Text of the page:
How "Bob's Burgers" and its loving queerness became a cult favorite among the LGBTQ community

"I just enjoy seeing a world where being gay – or whatever you may be – isn’t questioned"

By Ashlie D. Stevens

Food Editor

Published June 26, 2022 8:00AM (EDT)

Bob Belcher and the Terrible, Horrible, No Good, Very Bad Kids” milestone 200th episode from "Bob's Burgers" (FOX)
Bob Belcher and the Terrible, Horrible, No Good, Very Bad Kids” milestone 200th episode from "Bob's Burgers" (FOX)

In the "Bob's Burgers" episode "Manic Pixie Crap Show," Louise (voiced by Kristen Schaal) is forced to attend a fairy-themed event in order to pay off a debt to her clingy frenemy Millie (Molly Shannon). It's a glitter-covered, tutu-enveloped extravaganza which is decidedly not Louise's scene. She far prefers her Burobu card collection and participating in Go Kart League to, as she puts it, all that "girly girly-ness." 

However, that discrepancy between what Louise likes and what her peers like causes her some internal conflict, which plays out over the course of the episode, culminating in a heartwarming exchange between Louise and her older sister, Tina (Dan Mintz). 

"Why have I never liked any of this stuff?" Louise asks. "I mean . . . ugh. Is there something wrong with me? Am I not being a girl right or something?" 

Related: How "Bob's Burgers" uses "foxhole humor" to keep the American dream alive after 200 episodes

Tina responds: "What? Louise, it's fine that you don't like it. It doesn't mean anything is wrong with you. I mean, you like your stuff like your Burobu cards, and they like their pixie princess stuff. Everyone can just like what they like and be who they are, and that's OK." 

"Everyone can just like what they like and be who they are, and that's OK." – Tina Belcher

That level of joyful acceptance is overwhelmingly present in the world of "Bob's Burgers," a pun-filled town — which is nameless on the show itself, but apparently called Seymour's Bay among the writing staff — that's packed with lovable oddballs, from the Speedo-clad rollerblader who glides down Ocean Avenue to Nat Kinkle (voiced by Jillian Bell), a boisterous limo driver with a love of reptiles and waterparks. 

The writers of the show have constructed a fictional community where everyone is free to be their complete selves, which is one of the many reasons that the show has developed something a special following among members of the LGBTQ community for its inherent (though often undefined) queerness. 

"Before joining the show, I was a huge fan of it," said Simon Chong, the supervising director of "Bob's Burgers," in a phone call with Salon. "That was, in large part, because it was so accepting and it was very fun to see the underlying themes of acceptance." 

He continued: "For me, personally, I'm gay myself and I just enjoy seeing a world where being gay — or whatever you may be — isn't questioned. It's just a very nice, inclusive world to let yourself get lost in for 20 minutes at a time."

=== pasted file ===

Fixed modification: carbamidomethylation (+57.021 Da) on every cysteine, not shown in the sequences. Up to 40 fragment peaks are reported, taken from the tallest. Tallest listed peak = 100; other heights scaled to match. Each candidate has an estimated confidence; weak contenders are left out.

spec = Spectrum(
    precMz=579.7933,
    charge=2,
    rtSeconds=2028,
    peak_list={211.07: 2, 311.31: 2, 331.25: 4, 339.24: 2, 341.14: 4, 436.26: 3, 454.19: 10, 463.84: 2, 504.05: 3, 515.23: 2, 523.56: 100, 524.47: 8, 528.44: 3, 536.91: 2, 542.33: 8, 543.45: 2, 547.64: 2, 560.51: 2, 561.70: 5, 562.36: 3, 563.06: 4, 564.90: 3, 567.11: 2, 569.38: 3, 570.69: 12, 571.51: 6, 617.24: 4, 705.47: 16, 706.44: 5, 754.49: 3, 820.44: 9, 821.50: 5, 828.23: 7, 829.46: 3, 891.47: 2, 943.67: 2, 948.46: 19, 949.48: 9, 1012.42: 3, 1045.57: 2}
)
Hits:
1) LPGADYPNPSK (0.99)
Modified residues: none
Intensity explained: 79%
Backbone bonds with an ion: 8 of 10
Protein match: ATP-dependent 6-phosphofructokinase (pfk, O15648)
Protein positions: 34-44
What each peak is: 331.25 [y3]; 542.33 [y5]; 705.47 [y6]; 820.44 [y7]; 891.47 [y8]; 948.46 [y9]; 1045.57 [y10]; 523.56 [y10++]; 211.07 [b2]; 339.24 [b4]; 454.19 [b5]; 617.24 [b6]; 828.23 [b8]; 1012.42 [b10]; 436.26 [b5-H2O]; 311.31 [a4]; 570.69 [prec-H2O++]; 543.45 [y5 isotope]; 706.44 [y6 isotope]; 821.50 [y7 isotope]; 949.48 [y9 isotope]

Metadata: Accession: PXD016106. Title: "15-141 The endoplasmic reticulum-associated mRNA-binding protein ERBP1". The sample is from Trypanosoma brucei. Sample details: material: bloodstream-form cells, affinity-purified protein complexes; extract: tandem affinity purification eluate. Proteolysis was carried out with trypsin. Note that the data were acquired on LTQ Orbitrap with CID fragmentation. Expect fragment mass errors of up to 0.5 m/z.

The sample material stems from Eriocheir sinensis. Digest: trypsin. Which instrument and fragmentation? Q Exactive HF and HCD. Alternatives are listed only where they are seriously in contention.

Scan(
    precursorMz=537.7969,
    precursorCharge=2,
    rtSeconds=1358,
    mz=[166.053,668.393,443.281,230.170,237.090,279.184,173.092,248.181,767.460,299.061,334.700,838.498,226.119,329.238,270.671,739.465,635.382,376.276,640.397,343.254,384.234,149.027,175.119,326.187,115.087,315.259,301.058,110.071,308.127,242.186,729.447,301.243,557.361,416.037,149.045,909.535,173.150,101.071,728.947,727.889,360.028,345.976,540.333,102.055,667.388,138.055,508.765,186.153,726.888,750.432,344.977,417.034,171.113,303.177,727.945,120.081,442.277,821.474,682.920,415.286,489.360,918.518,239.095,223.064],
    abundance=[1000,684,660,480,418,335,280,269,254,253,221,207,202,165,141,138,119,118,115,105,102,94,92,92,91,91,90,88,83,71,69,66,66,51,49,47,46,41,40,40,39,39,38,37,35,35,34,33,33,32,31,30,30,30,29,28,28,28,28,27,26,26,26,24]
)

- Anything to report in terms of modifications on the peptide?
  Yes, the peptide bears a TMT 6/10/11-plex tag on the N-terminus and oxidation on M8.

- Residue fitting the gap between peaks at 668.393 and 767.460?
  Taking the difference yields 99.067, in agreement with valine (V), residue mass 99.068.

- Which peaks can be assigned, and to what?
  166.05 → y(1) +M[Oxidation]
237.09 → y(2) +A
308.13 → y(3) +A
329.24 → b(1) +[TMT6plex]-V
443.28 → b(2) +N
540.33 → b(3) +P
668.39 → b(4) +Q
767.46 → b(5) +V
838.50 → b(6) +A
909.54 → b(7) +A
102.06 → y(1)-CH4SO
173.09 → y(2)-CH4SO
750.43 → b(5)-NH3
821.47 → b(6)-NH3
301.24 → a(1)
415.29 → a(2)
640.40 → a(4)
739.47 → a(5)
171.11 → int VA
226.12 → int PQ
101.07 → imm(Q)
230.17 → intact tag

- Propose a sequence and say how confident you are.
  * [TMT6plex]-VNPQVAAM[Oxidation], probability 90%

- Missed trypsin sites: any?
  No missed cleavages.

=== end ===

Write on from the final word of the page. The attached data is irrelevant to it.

Tina in "Bob's Burgers" (FOX)From the top, as Chong puts it, the humor in "Bob's Burgers" doesn't come from punching down. This is distinct from many other popular animated family sitcoms. For instance, "Family Guy" has a long history of making homophobic jokes (all of which are frankly pretty tired). Most egregiously, perhaps, Brian the Dog was once shown vomiting for a full minute as a punchline after finding out he had slept with a trans woman. 

In January 2019, executive producers Rich Appel and Alec Sulkin pledged to move away from humor that targets marginalized groups as "the climate is different, the culture is different, and our views are different." 

However, as Out Magazine pointed out, that just resulted in an episode called the "Disney's The Reboot" in which regular characters Quagmire and Joe were "turned into one-dimensional gay neighbors whom Lois greets by saying: 'Oh, hello gay couple who's constantly jogging.'"  

When she asks what the couple is up to that morning, Quagmire responds by saying, "Just adopting and pucker-kissing." Joe adds, "Yeah, we're network TV gay, so all we can do is adopt children and pucker-kiss, no tongue stuff." 

In attempting to skewer other shows for their limited depictions of the LGBTQ community on-screen, "Family Guy" simply churned out another stereotype. Over the course of the show's 20 seasons, there has been no growth in how the writers' room depicts queer characters. This isn't the case the for "Bob's Burgers," especially when it comes to characters who are expressly queer. 

Sarah — who asked to use their first name only for privacy — has been a fan of "Bob's Burgers" since they first cycled through the show in 2014 after finishing their post-doctorate degree. 

Nat was "was "a lesbian from the beginning."

"I think the show's queer representation has improved remarkably," they said. "The early episode where Bob drives a cab to pay for Tina's 13th birthday party — because they have to work extra for extra money!— is both funny and amazing, but also not really the best in the way it shows the characters who are trans sex workers." 

Sarah continued: "Though even then Bob doesn't react to them with disgust or stigma, but welcomes them as friends! But there's pretty significant growth in the queer characters on the show between those early days and now. I'm thinking especially of Nat, but also others."